Wright City is turning to the court system in hopes of keeping its baseball season alive.
The school was granted a temporary restraining order Wednesday in an attempt to get back in the Class A state tournament one day after being forced to forfeit, possibly putting the tournament on hold.
Court documents show that McCurtain County judge Michael DeBerry signed the temporary restraining order and the hearing is scheduled for May 13, but the Oklahoma Secondary School Activities Association plans to dispute the ruling.
“We were not notified of the hearing,” OSSAA executive director Ed Sheakley said. “We’re going to contact the judge first thing in the morning and try to dispute some of what Wright City is alleging.
“If nothing else, we’re going to try to change the date to get the hearing moved up.”
Sheakley said the games will not begin Thursday at Dolese Park if the injunction is not lifted. The tournament, though, will begin as planned — and without Wright City — if it is lifted.
“We wouldn’t play just part of the tournament,” he said. “We wouldn’t just play three games.”
The Lumberjax were forced to forfeit their quarterfinal game scheduled for Thursday against Sterling by the OSSAA after it was discovered they exceeded the limit of regular-season games by playing two games between playoff rounds during the past week.
Wright City coach Kyle Butler has admitted to making the mistake but is hoping he will be suspended and the team allowed to play.
“I’m not trying to cheat the system,” he said. “It was an honest mistake, and that’s why I hurt for my kids because it’s about them. If they would just punish me and take me out of the state tournament, maybe suspend me for games for the future, that’s fine.”
The OSSAA has another injunction hearing Thursday morning at 11 in Anadarko involving a Hinton track athlete who was disqualified.
Wright City has pointed to two separate instances last season in which Guthrie and Sand Springs were both forced to forfeit games and their coach was suspended for the postseason and five games of the next season.
However, they did not play extra games like Wright City did, Sheakley said.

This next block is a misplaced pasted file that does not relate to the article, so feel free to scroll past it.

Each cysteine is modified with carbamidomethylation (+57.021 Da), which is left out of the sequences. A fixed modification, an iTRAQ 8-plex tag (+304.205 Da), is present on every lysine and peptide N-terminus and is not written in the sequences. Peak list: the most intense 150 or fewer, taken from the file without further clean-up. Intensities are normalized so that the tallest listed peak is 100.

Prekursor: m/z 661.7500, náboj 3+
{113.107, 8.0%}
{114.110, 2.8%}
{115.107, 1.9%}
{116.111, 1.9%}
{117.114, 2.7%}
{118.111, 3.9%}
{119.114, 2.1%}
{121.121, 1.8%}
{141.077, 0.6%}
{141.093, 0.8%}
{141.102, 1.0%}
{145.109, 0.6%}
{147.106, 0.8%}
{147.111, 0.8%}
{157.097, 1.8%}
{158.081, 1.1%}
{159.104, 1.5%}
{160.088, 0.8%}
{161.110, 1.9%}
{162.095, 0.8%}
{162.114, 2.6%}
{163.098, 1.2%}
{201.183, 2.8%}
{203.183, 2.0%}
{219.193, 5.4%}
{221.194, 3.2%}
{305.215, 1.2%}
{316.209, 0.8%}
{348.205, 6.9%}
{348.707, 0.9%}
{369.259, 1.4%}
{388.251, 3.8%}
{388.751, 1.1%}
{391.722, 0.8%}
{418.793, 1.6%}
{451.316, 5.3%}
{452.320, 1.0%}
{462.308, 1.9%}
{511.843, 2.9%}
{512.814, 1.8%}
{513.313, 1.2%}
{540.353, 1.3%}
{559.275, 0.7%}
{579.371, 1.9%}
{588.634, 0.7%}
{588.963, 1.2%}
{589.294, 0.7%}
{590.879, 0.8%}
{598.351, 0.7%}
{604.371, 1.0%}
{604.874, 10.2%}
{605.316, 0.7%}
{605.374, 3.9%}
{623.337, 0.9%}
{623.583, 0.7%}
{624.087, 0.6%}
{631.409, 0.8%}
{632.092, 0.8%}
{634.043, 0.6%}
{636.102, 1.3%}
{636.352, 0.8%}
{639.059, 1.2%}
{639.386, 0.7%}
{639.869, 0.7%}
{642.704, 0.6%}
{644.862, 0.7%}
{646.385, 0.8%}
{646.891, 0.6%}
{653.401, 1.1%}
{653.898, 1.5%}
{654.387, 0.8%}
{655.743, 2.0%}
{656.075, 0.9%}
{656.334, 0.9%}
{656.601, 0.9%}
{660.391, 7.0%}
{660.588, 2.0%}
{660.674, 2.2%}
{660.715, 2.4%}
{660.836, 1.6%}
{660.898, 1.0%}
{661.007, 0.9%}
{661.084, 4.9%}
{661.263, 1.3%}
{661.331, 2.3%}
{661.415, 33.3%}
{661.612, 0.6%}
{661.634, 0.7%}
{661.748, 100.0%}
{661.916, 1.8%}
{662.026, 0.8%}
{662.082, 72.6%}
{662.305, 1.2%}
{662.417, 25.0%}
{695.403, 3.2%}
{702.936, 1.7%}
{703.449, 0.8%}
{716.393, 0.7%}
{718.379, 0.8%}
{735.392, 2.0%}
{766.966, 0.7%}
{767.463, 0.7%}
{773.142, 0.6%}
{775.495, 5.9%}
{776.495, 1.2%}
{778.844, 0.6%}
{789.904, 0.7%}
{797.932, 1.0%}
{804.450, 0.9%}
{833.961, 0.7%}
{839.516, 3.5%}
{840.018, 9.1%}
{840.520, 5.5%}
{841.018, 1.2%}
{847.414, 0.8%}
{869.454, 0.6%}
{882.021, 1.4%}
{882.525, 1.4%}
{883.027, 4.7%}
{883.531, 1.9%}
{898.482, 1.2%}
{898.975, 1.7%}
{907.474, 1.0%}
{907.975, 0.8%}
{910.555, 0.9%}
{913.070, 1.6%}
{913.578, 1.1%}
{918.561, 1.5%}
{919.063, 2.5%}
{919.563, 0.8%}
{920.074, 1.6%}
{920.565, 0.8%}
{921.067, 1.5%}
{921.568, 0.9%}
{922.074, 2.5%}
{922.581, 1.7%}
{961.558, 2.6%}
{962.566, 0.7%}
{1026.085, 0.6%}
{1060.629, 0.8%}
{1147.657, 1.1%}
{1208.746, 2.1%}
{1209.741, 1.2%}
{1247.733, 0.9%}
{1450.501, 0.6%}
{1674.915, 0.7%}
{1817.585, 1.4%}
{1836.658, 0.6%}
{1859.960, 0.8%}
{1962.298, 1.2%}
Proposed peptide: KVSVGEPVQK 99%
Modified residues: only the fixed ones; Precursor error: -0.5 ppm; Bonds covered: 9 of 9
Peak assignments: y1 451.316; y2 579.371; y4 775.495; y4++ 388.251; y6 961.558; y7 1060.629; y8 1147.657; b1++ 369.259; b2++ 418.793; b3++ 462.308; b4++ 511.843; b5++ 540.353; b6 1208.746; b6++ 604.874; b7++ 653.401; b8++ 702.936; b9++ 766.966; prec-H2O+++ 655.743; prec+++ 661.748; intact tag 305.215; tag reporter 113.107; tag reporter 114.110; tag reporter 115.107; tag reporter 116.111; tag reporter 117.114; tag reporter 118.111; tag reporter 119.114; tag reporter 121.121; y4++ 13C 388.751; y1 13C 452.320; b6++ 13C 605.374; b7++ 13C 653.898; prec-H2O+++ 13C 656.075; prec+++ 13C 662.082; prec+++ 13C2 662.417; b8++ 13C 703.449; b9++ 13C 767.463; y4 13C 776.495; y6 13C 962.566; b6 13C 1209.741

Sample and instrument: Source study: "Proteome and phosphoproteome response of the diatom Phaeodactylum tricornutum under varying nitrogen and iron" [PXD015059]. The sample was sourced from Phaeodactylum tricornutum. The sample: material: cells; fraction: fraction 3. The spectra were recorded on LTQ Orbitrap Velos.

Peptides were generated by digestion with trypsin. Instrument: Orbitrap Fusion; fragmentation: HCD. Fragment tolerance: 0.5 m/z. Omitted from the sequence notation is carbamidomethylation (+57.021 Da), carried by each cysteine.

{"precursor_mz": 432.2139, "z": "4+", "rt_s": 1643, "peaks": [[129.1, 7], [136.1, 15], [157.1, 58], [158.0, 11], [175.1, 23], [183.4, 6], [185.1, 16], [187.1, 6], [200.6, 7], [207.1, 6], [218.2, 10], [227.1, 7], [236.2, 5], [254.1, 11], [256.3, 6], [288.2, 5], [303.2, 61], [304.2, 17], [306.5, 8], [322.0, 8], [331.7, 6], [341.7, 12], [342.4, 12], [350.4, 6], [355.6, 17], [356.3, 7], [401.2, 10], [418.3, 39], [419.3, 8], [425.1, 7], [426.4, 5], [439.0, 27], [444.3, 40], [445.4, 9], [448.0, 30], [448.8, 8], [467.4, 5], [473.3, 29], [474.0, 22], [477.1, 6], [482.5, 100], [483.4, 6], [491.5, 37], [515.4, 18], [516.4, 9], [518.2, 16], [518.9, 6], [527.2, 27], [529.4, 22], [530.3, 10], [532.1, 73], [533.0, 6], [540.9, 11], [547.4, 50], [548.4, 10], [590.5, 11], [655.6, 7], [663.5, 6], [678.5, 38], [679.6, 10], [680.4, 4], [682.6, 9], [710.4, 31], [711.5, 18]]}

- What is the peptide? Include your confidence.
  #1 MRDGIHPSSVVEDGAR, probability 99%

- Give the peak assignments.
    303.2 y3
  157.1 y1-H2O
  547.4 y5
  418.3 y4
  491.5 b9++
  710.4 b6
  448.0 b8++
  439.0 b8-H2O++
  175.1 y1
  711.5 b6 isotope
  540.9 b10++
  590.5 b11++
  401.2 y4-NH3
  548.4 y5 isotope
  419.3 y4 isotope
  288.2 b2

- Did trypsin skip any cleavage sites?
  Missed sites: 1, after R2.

“They forfeited games,” he said. “The playing field was not violated because they still only played 22 games. In this situation, the extra games were played.
They’re not comparing apples to apples there.”
Sheakley said the better comparison is when the OSSAA forced Edmond North, Stillwater, Claremore and Inola to forfeit softball games last fall during the playoffs after it was discovered they exceeded the 22-game limit. Edmond North coach Rick Nordyke was suspended for the remainder of the postseason and the first five games of next season.
But Butler doesn’t view the error as changing the playing field.
“Absolutely not,” he said. “Each team in the state tournament has not played the equal amount of games. You can get on OKRankings and check their records; we haven’t all played the same amount of games, whether it’s due to rainouts and different things like that.
“A couple of five-inning scrimmages is definitely not going to put us in the driver’s seat at the state tournament.”
It may not allow them to be in the tournament, either.
And that could dramatically change the landscape, giving Sterling a bye and essentially allowing it to use its top pitcher in the semifinals instead of the quarterfinals.
“(My players) don’t care,” Sterling coach John Morgan said. “They don’t really want the bye. They don’t want the forfeit. They want to go beat somebody. Anybody that is really competitive would want that, but it seems like it’s out of everybody’s hands right now.”
Even if the temporary restraining order is lifted, the Lumberjax will be at the state tournament, just as spectators. The team spent Wednesday night in a Yukon hotel preparing as if the game would be played Thursday.
“We’re a part of the state tournament,” Butler said. “Whether we’re officially eliminated or not, our name’s on the bracket and we feel like we’re deserving to be a part of it.
“That’s our goal, whether they allow us to play or not, we’re going to go and be a part of it and represent Wright City.”